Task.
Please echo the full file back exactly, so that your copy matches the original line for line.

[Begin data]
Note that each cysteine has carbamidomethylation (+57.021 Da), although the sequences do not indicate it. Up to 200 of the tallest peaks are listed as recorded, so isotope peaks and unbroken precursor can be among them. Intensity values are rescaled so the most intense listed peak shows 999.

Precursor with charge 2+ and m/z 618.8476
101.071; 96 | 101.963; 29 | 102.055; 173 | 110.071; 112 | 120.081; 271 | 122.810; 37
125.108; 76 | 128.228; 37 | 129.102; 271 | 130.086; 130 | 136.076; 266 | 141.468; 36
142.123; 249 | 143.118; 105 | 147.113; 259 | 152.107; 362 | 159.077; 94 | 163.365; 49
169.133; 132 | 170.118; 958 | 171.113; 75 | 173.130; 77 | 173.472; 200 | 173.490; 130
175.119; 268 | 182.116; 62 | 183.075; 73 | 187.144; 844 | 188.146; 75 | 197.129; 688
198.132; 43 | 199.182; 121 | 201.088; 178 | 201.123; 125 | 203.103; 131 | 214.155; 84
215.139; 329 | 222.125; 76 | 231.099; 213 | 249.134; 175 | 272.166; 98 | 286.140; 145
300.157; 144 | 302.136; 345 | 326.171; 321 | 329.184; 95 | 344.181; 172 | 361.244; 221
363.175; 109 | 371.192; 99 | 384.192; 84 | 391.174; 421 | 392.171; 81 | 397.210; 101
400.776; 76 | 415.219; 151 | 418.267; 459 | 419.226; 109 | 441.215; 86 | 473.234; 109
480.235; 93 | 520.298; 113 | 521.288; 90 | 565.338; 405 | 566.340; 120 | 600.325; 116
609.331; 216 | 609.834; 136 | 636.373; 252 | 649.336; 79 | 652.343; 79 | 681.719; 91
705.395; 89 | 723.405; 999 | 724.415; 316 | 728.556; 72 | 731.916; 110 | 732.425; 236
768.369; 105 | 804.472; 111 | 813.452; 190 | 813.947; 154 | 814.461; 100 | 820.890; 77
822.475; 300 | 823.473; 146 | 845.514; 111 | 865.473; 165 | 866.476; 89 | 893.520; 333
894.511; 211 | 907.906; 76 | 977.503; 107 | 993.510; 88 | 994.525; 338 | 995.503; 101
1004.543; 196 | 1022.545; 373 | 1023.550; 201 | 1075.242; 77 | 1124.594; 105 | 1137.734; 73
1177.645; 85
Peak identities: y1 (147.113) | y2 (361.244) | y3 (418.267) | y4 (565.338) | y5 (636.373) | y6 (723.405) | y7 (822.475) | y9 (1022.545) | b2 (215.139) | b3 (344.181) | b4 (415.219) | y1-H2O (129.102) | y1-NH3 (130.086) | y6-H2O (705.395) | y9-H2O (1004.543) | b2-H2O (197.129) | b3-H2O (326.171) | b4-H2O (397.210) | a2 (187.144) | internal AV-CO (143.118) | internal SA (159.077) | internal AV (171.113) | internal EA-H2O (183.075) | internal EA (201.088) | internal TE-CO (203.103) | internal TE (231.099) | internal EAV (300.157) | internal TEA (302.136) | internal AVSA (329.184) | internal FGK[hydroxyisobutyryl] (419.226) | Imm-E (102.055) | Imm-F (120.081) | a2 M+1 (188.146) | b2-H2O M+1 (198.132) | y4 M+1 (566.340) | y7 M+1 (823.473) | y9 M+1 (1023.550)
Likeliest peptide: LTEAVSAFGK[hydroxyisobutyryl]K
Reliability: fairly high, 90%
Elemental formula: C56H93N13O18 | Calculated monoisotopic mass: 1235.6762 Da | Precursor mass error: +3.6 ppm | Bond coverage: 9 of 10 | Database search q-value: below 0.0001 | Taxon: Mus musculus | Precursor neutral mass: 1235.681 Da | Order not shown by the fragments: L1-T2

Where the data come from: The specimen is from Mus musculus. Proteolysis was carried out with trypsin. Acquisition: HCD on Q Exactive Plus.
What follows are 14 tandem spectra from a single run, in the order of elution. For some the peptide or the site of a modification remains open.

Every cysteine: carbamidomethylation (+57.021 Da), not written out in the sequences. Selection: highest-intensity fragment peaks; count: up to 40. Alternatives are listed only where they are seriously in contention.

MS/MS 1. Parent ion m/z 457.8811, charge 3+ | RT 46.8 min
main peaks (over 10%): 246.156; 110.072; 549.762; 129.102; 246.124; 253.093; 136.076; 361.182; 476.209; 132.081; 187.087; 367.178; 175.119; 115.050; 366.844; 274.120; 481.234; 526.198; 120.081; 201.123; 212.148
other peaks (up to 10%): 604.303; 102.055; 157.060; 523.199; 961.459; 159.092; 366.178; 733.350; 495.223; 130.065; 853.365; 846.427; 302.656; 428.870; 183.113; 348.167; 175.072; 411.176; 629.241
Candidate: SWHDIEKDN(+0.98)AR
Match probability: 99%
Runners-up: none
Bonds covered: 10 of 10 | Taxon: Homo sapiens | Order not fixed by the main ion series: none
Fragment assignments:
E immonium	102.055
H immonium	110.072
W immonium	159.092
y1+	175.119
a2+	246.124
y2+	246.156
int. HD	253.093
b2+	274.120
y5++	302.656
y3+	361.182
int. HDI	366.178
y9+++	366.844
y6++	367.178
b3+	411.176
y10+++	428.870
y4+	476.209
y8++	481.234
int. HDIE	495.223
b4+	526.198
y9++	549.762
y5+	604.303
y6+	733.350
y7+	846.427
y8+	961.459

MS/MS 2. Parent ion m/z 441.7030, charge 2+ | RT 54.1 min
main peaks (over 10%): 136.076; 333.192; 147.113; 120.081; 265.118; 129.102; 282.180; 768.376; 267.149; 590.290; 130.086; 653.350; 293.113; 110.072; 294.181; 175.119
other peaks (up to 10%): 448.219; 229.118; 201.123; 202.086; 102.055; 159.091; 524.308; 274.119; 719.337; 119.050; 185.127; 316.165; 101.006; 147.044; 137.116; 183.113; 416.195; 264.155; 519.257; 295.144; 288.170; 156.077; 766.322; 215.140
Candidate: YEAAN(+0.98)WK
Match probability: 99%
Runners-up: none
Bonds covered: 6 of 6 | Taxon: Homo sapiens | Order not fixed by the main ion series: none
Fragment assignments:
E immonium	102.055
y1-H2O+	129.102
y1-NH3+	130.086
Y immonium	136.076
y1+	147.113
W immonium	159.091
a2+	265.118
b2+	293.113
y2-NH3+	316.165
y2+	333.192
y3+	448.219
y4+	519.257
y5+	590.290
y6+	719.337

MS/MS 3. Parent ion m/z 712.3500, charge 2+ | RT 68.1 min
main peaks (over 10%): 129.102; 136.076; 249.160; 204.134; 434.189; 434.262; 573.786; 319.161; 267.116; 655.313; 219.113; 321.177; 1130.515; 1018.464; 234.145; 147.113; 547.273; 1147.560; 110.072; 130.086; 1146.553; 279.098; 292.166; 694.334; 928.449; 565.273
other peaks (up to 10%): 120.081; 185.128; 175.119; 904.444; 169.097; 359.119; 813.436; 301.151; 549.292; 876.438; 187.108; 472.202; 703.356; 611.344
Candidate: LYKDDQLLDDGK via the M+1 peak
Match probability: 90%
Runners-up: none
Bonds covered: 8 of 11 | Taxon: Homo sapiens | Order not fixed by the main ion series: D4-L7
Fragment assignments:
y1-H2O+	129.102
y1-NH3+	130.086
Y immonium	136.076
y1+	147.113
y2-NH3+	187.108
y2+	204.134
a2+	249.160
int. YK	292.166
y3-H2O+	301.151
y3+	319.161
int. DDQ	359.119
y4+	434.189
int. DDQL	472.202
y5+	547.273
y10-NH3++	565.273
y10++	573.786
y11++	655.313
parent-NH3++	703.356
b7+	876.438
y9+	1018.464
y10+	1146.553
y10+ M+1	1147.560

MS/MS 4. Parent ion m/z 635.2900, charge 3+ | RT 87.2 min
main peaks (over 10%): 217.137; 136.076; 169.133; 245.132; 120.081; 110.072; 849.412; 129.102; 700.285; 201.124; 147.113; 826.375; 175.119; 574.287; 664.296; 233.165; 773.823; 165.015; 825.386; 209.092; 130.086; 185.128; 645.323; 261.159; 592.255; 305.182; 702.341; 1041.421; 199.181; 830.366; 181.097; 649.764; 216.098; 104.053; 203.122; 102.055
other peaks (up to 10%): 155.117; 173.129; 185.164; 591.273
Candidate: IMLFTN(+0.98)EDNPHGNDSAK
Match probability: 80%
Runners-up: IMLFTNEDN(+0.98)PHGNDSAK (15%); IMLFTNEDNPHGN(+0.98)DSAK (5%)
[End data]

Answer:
Note that each cysteine has carbamidomethylation (+57.021 Da), although the sequences do not indicate it. Up to 200 of the tallest peaks are listed as recorded, so isotope peaks and unbroken precursor can be among them. Intensity values are rescaled so the most intense listed peak shows 999.

Precursor with charge 2+ and m/z 618.8476
101.071; 96 | 101.963; 29 | 102.055; 173 | 110.071; 112 | 120.081; 271 | 122.810; 37
125.108; 76 | 128.228; 37 | 129.102; 271 | 130.086; 130 | 136.076; 266 | 141.468; 36
142.123; 249 | 143.118; 105 | 147.113; 259 | 152.107; 362 | 159.077; 94 | 163.365; 49
169.133; 132 | 170.118; 958 | 171.113; 75 | 173.130; 77 | 173.472; 200 | 173.490; 130
175.119; 268 | 182.116; 62 | 183.075; 73 | 187.144; 844 | 188.146; 75 | 197.129; 688
198.132; 43 | 199.182; 121 | 201.088; 178 | 201.123; 125 | 203.103; 131 | 214.155; 84
215.139; 329 | 222.125; 76 | 231.099; 213 | 249.134; 175 | 272.166; 98 | 286.140; 145
300.157; 144 | 302.136; 345 | 326.171; 321 | 329.184; 95 | 344.181; 172 | 361.244; 221
363.175; 109 | 371.192; 99 | 384.192; 84 | 391.174; 421 | 392.171; 81 | 397.210; 101
400.776; 76 | 415.219; 151 | 418.267; 459 | 419.226; 109 | 441.215; 86 | 473.234; 109
480.235; 93 | 520.298; 113 | 521.288; 90 | 565.338; 405 | 566.340; 120 | 600.325; 116
609.331; 216 | 609.834; 136 | 636.373; 252 | 649.336; 79 | 652.343; 79 | 681.719; 91
705.395; 89 | 723.405; 999 | 724.415; 316 | 728.556; 72 | 731.916; 110 | 732.425; 236
768.369; 105 | 804.472; 111 | 813.452; 190 | 813.947; 154 | 814.461; 100 | 820.890; 77
822.475; 300 | 823.473; 146 | 845.514; 111 | 865.473; 165 | 866.476; 89 | 893.520; 333
894.511; 211 | 907.906; 76 | 977.503; 107 | 993.510; 88 | 994.525; 338 | 995.503; 101
1004.543; 196 | 1022.545; 373 | 1023.550; 201 | 1075.242; 77 | 1124.594; 105 | 1137.734; 73
1177.645; 85
Peak identities: y1 (147.113) | y2 (361.244) | y3 (418.267) | y4 (565.338) | y5 (636.373) | y6 (723.405) | y7 (822.475) | y9 (1022.545) | b2 (215.139) | b3 (344.181) | b4 (415.219) | y1-H2O (129.102) | y1-NH3 (130.086) | y6-H2O (705.395) | y9-H2O (1004.543) | b2-H2O (197.129) | b3-H2O (326.171) | b4-H2O (397.210) | a2 (187.144) | internal AV-CO (143.118) | internal SA (159.077) | internal AV (171.113) | internal EA-H2O (183.075) | internal EA (201.088) | internal TE-CO (203.103) | internal TE (231.099) | internal EAV (300.157) | internal TEA (302.136) | internal AVSA (329.184) | internal FGK[hydroxyisobutyryl] (419.226) | Imm-E (102.055) | Imm-F (120.081) | a2 M+1 (188.146) | b2-H2O M+1 (198.132) | y4 M+1 (566.340) | y7 M+1 (823.473) | y9 M+1 (1023.550)
Likeliest peptide: LTEAVSAFGK[hydroxyisobutyryl]K
Reliability: fairly high, 90%
Elemental formula: C56H93N13O18 | Calculated monoisotopic mass: 1235.6762 Da | Precursor mass error: +3.6 ppm | Bond coverage: 9 of 10 | Database search q-value: below 0.0001 | Taxon: Mus musculus | Precursor neutral mass: 1235.681 Da | Order not shown by the fragments: L1-T2

Where the data come from: The specimen is from Mus musculus. Proteolysis was carried out with trypsin. Acquisition: HCD on Q Exactive Plus.
What follows are 14 tandem spectra from a single run, in the order of elution. For some the peptide or the site of a modification remains open.

Every cysteine: carbamidomethylation (+57.021 Da), not written out in the sequences. Selection: highest-intensity fragment peaks; count: up to 40. Alternatives are listed only where they are seriously in contention.

MS/MS 1. Parent ion m/z 457.8811, charge 3+ | RT 46.8 min
main peaks (over 10%): 246.156; 110.072; 549.762; 129.102; 246.124; 253.093; 136.076; 361.182; 476.209; 132.081; 187.087; 367.178; 175.119; 115.050; 366.844; 274.120; 481.234; 526.198; 120.081; 201.123; 212.148
other peaks (up to 10%): 604.303; 102.055; 157.060; 523.199; 961.459; 159.092; 366.178; 733.350; 495.223; 130.065; 853.365; 846.427; 302.656; 428.870; 183.113; 348.167; 175.072; 411.176; 629.241
Candidate: SWHDIEKDN(+0.98)AR
Match probability: 99%
Runners-up: none
Bonds covered: 10 of 10 | Taxon: Homo sapiens | Order not fixed by the main ion series: none
Fragment assignments:
E immonium	102.055
H immonium	110.072
W immonium	159.092
y1+	175.119
a2+	246.124
y2+	246.156
int. HD	253.093
b2+	274.120
y5++	302.656
y3+	361.182
int. HDI	366.178
y9+++	366.844
y6++	367.178
b3+	411.176
y10+++	428.870
y4+	476.209
y8++	481.234
int. HDIE	495.223
b4+	526.198
y9++	549.762
y5+	604.303
y6+	733.350
y7+	846.427
y8+	961.459

MS/MS 2. Parent ion m/z 441.7030, charge 2+ | RT 54.1 min
main peaks (over 10%): 136.076; 333.192; 147.113; 120.081; 265.118; 129.102; 282.180; 768.376; 267.149; 590.290; 130.086; 653.350; 293.113; 110.072; 294.181; 175.119
other peaks (up to 10%): 448.219; 229.118; 201.123; 202.086; 102.055; 159.091; 524.308; 274.119; 719.337; 119.050; 185.127; 316.165; 101.006; 147.044; 137.116; 183.113; 416.195; 264.155; 519.257; 295.144; 288.170; 156.077; 766.322; 215.140
Candidate: YEAAN(+0.98)WK
Match probability: 99%
Runners-up: none
Bonds covered: 6 of 6 | Taxon: Homo sapiens | Order not fixed by the main ion series: none
Fragment assignments:
E immonium	102.055
y1-H2O+	129.102
y1-NH3+	130.086
Y immonium	136.076
y1+	147.113
W immonium	159.091
a2+	265.118
b2+	293.113
y2-NH3+	316.165
y2+	333.192
y3+	448.219
y4+	519.257
y5+	590.290
y6+	719.337

MS/MS 3. Parent ion m/z 712.3500, charge 2+ | RT 68.1 min
main peaks (over 10%): 129.102; 136.076; 249.160; 204.134; 434.189; 434.262; 573.786; 319.161; 267.116; 655.313; 219.113; 321.177; 1130.515; 1018.464; 234.145; 147.113; 547.273; 1147.560; 110.072; 130.086; 1146.553; 279.098; 292.166; 694.334; 928.449; 565.273
other peaks (up to 10%): 120.081; 185.128; 175.119; 904.444; 169.097; 359.119; 813.436; 301.151; 549.292; 876.438; 187.108; 472.202; 703.356; 611.344
Candidate: LYKDDQLLDDGK via the M+1 peak
Match probability: 90%
Runners-up: none
Bonds covered: 8 of 11 | Taxon: Homo sapiens | Order not fixed by the main ion series: D4-L7
Fragment assignments:
y1-H2O+	129.102
y1-NH3+	130.086
Y immonium	136.076
y1+	147.113
y2-NH3+	187.108
y2+	204.134
a2+	249.160
int. YK	292.166
y3-H2O+	301.151
y3+	319.161
int. DDQ	359.119
y4+	434.189
int. DDQL	472.202
y5+	547.273
y10-NH3++	565.273
y10++	573.786
y11++	655.313
parent-NH3++	703.356
b7+	876.438
y9+	1018.464
y10+	1146.553
y10+ M+1	1147.560

MS/MS 4. Parent ion m/z 635.2900, charge 3+ | RT 87.2 min
main peaks (over 10%): 217.137; 136.076; 169.133; 245.132; 120.081; 110.072; 849.412; 129.102; 700.285; 201.124; 147.113; 826.375; 175.119; 574.287; 664.296; 233.165; 773.823; 165.015; 825.386; 209.092; 130.086; 185.128; 645.323; 261.159; 592.255; 305.182; 702.341; 1041.421; 199.181; 830.366; 181.097; 649.764; 216.098; 104.053; 203.122; 102.055
other peaks (up to 10%): 155.117; 173.129; 185.164; 591.273
Candidate: IMLFTN(+0.98)EDNPHGNDSAK
Match probability: 80%
Runners-up: IMLFTNEDN(+0.98)PHGNDSAK (15%); IMLFTNEDNPHGN(+0.98)DSAK (5%)